Life story written by Paul Beecroft
In loving memory of
JOHN HERBERT HUTCHINSON
Born June 23rd 1874 Died November 5th 1904
“We cannot Lord, they purpose see but all is well,
That’s done by Thee” Thy will be done.
Erected by his relatives and friends and the members of the
Reading Borough Police.
Detective Constable John HUTCHINSON was an officer with the Reading Borough Police. He had been a police officer for approximately 10 years. His integrity and ability had won the confidence of his superiors which had resulted in him becoming a detective. He was well respected, not only by his colleagues in the force but also by the community of Reading.
In the early hours of Saturday 5th November 1904, D.C. Hutchinson, had met up with P.C. Kiely in Duke Street and had accompanied him on his beat in the town as he headed towards Reading Police Station. In Thorn Lane they parted company. Approximately three minutes later, whilst P.C. Kiely was checking premises he heard a splash in the Holy Brook river. He at once ran back. He heard his colleague call out and saw Hutchinson in the river drifting away in a very strong current. P.C. Kiely tried to reach him but was unable to do so and nearly fell in himself. The alarm was raised, other officers attended from the police station and later that morning the body of D.C. Hutchinson was recovered from the river.
Exactly what happened remains unknown. The area where he fell in was described in newspapers as being a dangerous spot with a horizontal board, about two feet high as protection against falling into the river. The board was sufficient to keep children from falling in but was no protection for a grown-up person. The board had not given way and it was thought that he may have tripped over it in the darkness. Other reports also refer to a wall being broken and in need of repair.
The Inquest into the death of D.C. Hutchinson took place the same day at St. Giles’ Coffee House, Southampton Street. The Coroner, Mr. Weedon, after hearing the evidence he summed up that there could be no doubt that D.C. Hutchinson was accidently drowned. The property was, he heard, private property but the attention of the Corporation should be called to this dangerous spot. The foreman of the jury, Mr. Gray (Assistant Magistrates Clerk) announced that the jury’s verdict was one of “Accidental Death” and added, “We think it would not have been caused if the wall had been in proper repair, and steps should be taken to put it into repair. The Town Clerk or some other borough official should be informed about it.” The Coroner said he would write to the Town Clerk.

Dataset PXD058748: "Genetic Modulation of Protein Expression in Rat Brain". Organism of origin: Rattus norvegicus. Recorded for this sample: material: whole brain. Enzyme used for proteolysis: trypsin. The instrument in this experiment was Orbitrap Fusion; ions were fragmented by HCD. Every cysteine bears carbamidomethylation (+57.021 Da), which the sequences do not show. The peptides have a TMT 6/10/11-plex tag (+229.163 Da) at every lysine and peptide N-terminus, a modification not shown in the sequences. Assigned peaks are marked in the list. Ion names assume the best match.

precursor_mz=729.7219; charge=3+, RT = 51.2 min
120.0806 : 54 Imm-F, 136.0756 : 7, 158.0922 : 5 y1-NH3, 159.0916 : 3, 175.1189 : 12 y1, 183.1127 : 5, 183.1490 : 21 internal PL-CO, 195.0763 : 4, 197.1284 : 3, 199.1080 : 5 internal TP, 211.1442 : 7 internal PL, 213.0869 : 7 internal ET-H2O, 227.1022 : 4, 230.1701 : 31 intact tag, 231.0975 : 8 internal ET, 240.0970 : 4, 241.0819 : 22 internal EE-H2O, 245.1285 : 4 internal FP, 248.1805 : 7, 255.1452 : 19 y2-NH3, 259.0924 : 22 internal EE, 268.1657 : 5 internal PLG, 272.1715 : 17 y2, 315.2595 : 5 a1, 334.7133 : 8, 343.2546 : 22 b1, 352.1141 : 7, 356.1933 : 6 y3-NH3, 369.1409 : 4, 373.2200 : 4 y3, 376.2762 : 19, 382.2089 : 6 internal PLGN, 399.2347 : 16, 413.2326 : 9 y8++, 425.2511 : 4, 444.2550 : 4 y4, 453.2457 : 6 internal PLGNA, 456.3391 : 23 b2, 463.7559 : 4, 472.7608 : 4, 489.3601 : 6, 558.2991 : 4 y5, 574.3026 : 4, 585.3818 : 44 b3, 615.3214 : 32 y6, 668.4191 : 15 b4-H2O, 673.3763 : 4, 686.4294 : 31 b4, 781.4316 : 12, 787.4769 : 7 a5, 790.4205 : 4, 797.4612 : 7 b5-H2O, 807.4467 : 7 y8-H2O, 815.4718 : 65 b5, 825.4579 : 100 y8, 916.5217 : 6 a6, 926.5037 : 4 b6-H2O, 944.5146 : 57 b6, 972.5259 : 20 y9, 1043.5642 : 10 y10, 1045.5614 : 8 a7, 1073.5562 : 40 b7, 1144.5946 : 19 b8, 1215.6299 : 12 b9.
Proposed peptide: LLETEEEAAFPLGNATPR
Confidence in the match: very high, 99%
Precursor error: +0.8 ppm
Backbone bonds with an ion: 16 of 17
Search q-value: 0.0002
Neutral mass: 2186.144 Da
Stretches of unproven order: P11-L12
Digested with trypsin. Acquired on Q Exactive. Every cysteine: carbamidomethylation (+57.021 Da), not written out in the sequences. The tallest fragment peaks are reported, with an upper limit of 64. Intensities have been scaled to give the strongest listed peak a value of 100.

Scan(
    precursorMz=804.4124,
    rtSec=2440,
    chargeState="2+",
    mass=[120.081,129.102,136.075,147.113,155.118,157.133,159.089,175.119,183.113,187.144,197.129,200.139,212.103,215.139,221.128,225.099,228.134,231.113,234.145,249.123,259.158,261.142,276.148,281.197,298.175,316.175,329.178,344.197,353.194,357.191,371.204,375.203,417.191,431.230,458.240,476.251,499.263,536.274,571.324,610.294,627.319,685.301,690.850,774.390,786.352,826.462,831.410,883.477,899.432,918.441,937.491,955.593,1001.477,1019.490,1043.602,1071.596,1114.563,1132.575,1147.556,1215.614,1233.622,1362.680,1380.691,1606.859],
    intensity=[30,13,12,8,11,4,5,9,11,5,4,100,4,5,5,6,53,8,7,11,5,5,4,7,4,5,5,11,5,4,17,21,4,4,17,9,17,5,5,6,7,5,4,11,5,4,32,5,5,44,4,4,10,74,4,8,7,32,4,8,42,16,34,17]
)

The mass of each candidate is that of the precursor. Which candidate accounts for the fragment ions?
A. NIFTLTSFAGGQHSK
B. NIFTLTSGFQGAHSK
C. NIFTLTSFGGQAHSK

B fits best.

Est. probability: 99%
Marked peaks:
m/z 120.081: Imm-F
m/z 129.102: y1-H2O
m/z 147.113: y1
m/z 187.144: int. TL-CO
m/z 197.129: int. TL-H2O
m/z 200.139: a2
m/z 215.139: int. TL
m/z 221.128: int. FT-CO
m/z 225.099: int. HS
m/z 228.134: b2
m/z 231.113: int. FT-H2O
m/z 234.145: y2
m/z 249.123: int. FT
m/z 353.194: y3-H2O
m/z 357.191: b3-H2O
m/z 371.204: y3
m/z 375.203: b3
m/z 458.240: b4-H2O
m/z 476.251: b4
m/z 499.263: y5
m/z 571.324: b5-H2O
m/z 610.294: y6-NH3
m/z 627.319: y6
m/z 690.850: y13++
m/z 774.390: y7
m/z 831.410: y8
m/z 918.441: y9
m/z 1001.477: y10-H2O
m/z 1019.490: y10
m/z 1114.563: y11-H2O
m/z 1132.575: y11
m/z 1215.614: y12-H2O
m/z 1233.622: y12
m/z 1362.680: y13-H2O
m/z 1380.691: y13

The following Monday, at the conclusion of ordinary business at the Borough Police Court, the Chairman, Alderman A. Hill, made a sympathetic allusion to the sad occurrence. He said he desired, on behalf of his fellow magistrates and himself, to say how extremely sorry they were for the misfortune which had befallen the Borough Police Force by the death of one of their number. He was a most promising officer, and it was a source of the deepest regret that he had been accidently drowned while in the execution of his duty on Saturday morning. His death was a great loss to the force, and he wished to express the deep sympathy of the Bench with the Force.
The funeral took place on Thursday 10th November. The Reading Standard reported as follows:-
THE FUNERAL OF DETECTIVE HUTCHINSON
AN IMPRESSIVE CEREMONY
The body of Detective John Hutchinson was borne to its last resting place in the Reading Cemetery on Thursday afternoon with impressive solemnity and ceremony. The wide esteem and popularity which the deceased officer had gained, and the tragic circumstances of his death combined, resulted in such a manifestation of popular sympathy – as shown by the unusually large number attending the funeral and the various bodies and classes represented – as has seldom been seen in Reading on any similar occasion. The cortege started from the Reading Borough Police Station shortly after two o’clock and proceeded to St. Laurence’s Church, where the first portion of the funeral service was read. The long and sad procession was headed by members of the Borough Force, of which the deceased was so popular an officer. Then followed the hearse, which was covered with beautiful floral tokens of respect and esteem, the seven mourning coaches and private carriages, and 69 of the Borough constables. The route to the church was lined with a large concourse of sympathetic onlookers and the church itself contained a larger adult congregation than has ever been seen there at a funeral service within the recollection of the oldest official.
The number of persons attending the funeral are too numerous to fully mention but amongst the mourners were Borough Magistrates, Town Councillors, Corporation officials, retired police officers, Constables of the Berks County Constabulary, Chief Constable of Reading, Chief Constable of Windsor, members of the Fire Brigade and Prison Service along with members of the family and friends.
The funeral procession on leaving the church proceeded down the Market Place, across into Duke Street, by Queen’s Road, Sidmouth Street and London Road to the Cemetery, a large number of people watching it pass by. At the Cemetery a big crowd had gathered to show their respect for the departed. The internment was conducted by the clergy of St. Laurence’s and was a most impressive ceremony.
Section 27, Row A, Plot 13